Coelomate Invertebrates, Biology tutorial


Coelomates are animals which contain coelom that is fluid-filled body cavity between 2 layers of mesoderm in some triploblastic metazoans. 3 body plans of metazoans are distinguishable on basis of the:

a) Absence of the body cavity (acoelomate)

b) Occurrence of the false body cavity (pseudocoelomate) and

c) Occurrence of the true body cavity (coelomate/eucoelomate).

Invertebrates are usually referred to as animals without a backbone. This definition generally comprises single-celled protozoans (animal-like protoctistans) and all other phyla of animals which don't have vertebral column. When animals are studied and compared, several are found to contain row of internal bones along centre of the back; these bones are known as vertebrae and animals which have them, vertebrates. Vertebrates comprise reptiles, amphibians, birds, mammals and fishes, and they make up approx 3% of animal kingdom.

The other 97% are animals without backbones or invertebrates. There are several invertebrate animals which catch the attention while several of them go unnoticed because of their microscopic size or as they live outside general view of humans (like in water, underground, in soil, etc.).

Body cavities of animals:

Though body cavity can be any internal body space, generally, it refers to fluid-filled space between internal organs and body wall. Invertebrate phyla Cnidaria/Coelenterata and Platyhelminthes possess a solid kind of body, with mesogloea and mesenchyme/parenchyma respectively, between ectoderm and endoderm. All other phyla higher than the two contain body cavity which divides gut from body wall.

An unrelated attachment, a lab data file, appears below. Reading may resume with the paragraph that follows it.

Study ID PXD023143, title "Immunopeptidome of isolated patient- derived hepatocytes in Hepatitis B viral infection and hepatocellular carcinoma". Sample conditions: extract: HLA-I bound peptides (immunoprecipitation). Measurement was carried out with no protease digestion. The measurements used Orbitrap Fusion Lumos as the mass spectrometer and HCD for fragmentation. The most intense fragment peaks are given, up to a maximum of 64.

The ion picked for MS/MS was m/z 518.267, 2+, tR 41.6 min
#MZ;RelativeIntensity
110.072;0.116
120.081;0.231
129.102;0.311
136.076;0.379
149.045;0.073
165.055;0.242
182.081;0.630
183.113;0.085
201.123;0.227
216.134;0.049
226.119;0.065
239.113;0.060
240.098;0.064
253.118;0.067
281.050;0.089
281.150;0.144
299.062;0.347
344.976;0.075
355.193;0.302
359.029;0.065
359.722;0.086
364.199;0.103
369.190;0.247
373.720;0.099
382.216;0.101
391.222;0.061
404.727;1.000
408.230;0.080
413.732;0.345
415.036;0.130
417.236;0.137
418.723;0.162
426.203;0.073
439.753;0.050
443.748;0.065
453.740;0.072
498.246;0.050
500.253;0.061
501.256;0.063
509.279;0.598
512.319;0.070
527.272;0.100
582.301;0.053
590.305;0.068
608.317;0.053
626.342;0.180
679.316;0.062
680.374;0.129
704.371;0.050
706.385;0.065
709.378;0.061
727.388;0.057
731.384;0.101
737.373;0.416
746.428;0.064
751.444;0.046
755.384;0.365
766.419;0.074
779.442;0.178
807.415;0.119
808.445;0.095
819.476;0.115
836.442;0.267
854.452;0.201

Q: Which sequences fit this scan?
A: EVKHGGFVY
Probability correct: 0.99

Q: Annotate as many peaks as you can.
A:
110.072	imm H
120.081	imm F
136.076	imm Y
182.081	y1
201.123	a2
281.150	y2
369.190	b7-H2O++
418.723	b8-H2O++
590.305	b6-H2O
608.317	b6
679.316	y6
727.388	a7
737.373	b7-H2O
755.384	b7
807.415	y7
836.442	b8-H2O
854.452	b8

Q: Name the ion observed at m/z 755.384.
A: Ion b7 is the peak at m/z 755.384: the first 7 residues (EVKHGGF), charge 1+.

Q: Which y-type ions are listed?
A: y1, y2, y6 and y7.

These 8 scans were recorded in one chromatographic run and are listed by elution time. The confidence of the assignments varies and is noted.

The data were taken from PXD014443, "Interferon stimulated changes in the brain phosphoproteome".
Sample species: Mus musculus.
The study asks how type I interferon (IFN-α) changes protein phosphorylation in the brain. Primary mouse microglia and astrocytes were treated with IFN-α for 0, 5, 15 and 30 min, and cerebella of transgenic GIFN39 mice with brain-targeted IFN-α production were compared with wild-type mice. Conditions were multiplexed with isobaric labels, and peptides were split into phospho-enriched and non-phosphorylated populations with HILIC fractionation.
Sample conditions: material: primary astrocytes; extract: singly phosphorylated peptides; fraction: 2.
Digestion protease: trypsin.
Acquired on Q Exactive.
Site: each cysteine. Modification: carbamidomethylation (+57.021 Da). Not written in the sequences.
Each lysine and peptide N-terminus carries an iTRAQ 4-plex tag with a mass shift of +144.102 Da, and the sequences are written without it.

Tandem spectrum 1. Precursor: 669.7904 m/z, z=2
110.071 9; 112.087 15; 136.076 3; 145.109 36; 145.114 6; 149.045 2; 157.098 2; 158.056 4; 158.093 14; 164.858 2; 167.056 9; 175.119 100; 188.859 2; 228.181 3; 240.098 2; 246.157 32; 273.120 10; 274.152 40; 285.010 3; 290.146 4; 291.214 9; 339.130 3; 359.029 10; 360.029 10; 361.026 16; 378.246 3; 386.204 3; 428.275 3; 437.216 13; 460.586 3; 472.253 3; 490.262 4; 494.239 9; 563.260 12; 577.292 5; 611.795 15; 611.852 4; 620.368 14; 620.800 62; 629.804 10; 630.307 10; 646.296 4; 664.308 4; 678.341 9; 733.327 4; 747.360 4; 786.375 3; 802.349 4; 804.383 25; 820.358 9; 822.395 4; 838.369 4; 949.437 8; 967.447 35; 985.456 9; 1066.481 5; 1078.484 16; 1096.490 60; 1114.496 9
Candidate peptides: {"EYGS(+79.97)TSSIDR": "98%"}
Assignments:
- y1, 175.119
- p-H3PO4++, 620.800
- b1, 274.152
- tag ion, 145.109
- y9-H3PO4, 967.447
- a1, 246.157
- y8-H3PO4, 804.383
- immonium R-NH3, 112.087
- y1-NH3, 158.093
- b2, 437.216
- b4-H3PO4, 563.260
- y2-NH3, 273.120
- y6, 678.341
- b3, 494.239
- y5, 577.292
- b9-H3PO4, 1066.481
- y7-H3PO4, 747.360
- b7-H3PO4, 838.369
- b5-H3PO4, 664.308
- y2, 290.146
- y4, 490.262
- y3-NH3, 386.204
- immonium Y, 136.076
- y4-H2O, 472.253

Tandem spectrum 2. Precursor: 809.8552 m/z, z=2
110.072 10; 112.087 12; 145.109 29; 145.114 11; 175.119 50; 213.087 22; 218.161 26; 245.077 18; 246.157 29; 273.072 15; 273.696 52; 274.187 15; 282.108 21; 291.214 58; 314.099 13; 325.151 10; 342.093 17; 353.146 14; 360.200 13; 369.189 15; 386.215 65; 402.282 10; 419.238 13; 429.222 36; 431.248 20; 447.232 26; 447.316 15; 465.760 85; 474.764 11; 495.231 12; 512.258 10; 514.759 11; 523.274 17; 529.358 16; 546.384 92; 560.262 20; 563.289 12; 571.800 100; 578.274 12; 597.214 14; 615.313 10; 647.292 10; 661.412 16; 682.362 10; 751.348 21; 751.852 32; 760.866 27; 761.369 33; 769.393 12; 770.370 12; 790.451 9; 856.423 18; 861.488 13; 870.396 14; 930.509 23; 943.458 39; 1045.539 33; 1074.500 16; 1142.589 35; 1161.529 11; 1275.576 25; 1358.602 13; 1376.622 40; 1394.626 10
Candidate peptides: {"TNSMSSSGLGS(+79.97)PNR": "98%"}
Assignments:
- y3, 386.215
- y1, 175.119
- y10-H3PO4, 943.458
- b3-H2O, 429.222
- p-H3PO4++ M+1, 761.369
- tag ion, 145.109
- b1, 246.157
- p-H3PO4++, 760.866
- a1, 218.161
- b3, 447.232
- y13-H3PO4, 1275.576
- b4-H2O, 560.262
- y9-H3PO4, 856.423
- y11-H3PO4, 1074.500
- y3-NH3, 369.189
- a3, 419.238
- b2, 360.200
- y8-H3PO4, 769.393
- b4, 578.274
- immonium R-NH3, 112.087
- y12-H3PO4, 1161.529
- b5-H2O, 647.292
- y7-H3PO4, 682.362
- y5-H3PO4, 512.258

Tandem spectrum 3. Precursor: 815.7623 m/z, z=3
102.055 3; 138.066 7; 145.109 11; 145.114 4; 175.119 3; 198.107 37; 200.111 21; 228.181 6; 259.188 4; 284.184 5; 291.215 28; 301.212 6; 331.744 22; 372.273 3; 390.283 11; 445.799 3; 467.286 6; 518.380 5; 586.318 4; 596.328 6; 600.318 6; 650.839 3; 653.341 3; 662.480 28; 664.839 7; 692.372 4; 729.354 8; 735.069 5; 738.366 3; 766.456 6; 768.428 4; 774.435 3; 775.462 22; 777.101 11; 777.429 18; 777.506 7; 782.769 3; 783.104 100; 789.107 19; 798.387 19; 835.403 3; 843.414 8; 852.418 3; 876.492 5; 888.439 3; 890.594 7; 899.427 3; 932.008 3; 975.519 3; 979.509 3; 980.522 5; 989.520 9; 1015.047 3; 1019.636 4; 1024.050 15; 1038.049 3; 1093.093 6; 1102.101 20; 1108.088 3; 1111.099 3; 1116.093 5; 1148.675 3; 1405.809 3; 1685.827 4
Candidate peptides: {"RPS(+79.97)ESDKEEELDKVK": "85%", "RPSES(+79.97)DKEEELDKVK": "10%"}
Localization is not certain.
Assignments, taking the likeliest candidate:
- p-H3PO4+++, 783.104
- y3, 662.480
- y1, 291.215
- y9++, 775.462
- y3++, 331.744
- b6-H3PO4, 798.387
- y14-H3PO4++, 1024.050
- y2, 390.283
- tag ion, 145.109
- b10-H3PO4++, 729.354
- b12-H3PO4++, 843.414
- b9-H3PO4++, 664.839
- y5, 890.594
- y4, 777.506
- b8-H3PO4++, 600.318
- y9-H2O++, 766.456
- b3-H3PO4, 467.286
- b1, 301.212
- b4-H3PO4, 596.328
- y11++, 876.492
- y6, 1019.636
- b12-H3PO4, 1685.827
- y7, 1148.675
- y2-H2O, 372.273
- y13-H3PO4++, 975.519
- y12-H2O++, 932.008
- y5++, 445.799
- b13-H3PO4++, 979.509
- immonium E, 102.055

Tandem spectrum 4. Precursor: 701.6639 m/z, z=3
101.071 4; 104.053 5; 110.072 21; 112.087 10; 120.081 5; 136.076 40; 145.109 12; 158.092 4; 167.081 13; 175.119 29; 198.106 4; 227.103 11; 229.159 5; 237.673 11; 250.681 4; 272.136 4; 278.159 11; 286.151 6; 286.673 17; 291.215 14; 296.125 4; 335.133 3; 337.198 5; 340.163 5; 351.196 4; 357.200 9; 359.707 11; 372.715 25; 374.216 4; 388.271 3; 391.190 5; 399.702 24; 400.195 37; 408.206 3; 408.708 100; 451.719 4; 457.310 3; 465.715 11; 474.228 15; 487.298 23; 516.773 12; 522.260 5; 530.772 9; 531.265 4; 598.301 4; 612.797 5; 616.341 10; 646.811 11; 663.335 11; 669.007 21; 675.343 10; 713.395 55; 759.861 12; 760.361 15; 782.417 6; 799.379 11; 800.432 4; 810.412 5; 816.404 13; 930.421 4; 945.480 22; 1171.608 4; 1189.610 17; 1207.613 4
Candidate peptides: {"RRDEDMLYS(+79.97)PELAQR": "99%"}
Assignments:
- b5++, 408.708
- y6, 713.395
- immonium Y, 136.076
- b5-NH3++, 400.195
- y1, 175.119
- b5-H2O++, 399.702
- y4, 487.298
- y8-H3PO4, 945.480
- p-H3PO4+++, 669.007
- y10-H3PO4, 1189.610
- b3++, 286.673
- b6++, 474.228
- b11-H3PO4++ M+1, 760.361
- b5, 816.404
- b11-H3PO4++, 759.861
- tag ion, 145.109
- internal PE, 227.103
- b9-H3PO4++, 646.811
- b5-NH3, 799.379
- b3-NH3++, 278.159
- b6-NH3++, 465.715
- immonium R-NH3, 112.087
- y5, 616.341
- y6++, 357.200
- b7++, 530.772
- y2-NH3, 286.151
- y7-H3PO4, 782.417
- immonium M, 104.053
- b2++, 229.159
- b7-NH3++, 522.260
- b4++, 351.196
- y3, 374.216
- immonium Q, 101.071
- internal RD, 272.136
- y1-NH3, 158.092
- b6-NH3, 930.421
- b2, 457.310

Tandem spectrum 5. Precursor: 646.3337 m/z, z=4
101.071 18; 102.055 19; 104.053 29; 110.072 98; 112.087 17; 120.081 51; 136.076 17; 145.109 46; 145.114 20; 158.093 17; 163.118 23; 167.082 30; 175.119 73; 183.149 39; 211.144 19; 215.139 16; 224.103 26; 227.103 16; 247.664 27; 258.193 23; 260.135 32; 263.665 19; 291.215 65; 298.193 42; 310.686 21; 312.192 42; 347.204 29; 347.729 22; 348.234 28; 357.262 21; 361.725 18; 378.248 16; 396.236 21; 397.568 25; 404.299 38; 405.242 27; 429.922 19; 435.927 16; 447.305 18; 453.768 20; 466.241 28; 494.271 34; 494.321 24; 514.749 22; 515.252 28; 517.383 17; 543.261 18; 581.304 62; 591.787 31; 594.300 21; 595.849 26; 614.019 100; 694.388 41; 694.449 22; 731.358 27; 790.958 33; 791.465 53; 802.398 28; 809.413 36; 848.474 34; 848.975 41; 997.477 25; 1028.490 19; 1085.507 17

Types of body cavities:

Two types of body cavities take place in animals, less common is pseudocoelom and most common is coelom. Both cavities are created during embryonic development.


First cavity to emerge during embryonic development is blastocoel, at times known as primary body cavity. Formation of the gut decreases blastocoel, but some of space between endoderm and ectoderm remains. It is in this part of body (blastocoel) which solid parenchyma of acoelomates forms. Pseudocoel is the cavity left by failure of parenchyma to entirely fill space between mesoderm of body wall and gut wall; it is the derivative of blastocoel. Pseudocoel takes place between mesoderm, which creates muscle of body wall, and gut wall that is composed of endoderm. Gut wall in pseudocoelomates thus has no muscle layers as in coelomates. Pseudocoelom is found in one major phylum, Nematoda, and few minor phyla, Nematomorpha, Gastrotricha, Acanthocephala Rotifera and Kinorhyncha.


Coelom is the secondary fluid-filled body cavity which creates as new space in mesoderm and is entirely enclosed by mesodermal tissue. Fluid in coelomic cavity isn't in direct contact with either gut or body wall, but is divided from both by peritoneal epithelium (peritoneum). Coelom forms in development in some animals by dividing of mesoderm because of accumulation of fluid. As coelom increases in size, outer part of mesoderm becomes intimately related with body wall, and body wall is lined by parietal or somatic mesoderm which becomes parietal peritoneum. The kind of coelom formed by dividing of mesoderm is known as a schizocoel. Haemocoel develops from cavities of blood vascular system and is thus filled with blood.  Coelom still exists but it is confined to cavities of excretory organs and reproductive ducts. High blood volume to body volume in arthropods allows maintenance of high metabolic rate, permitting them to have high level of activity. Coelom can also be formed from out-pocketings/ outpouchings of the mesoderm. Coelom created in this manner is called as enterocoel. It happens in echinoderms, hemichordates and chordates.


This is the significant structural adaptation observed in several coelomates. It is division of body in series of similar segments which are developed to same degree and arranged in the linear series from anterior to posterior end of animal. Every segment may contain sub-divisions of organ systems. The ideal metamerically segmented animal would contain each segment with reproductive and excretory organs, and skin, nerves, muscles, and circulatory structures.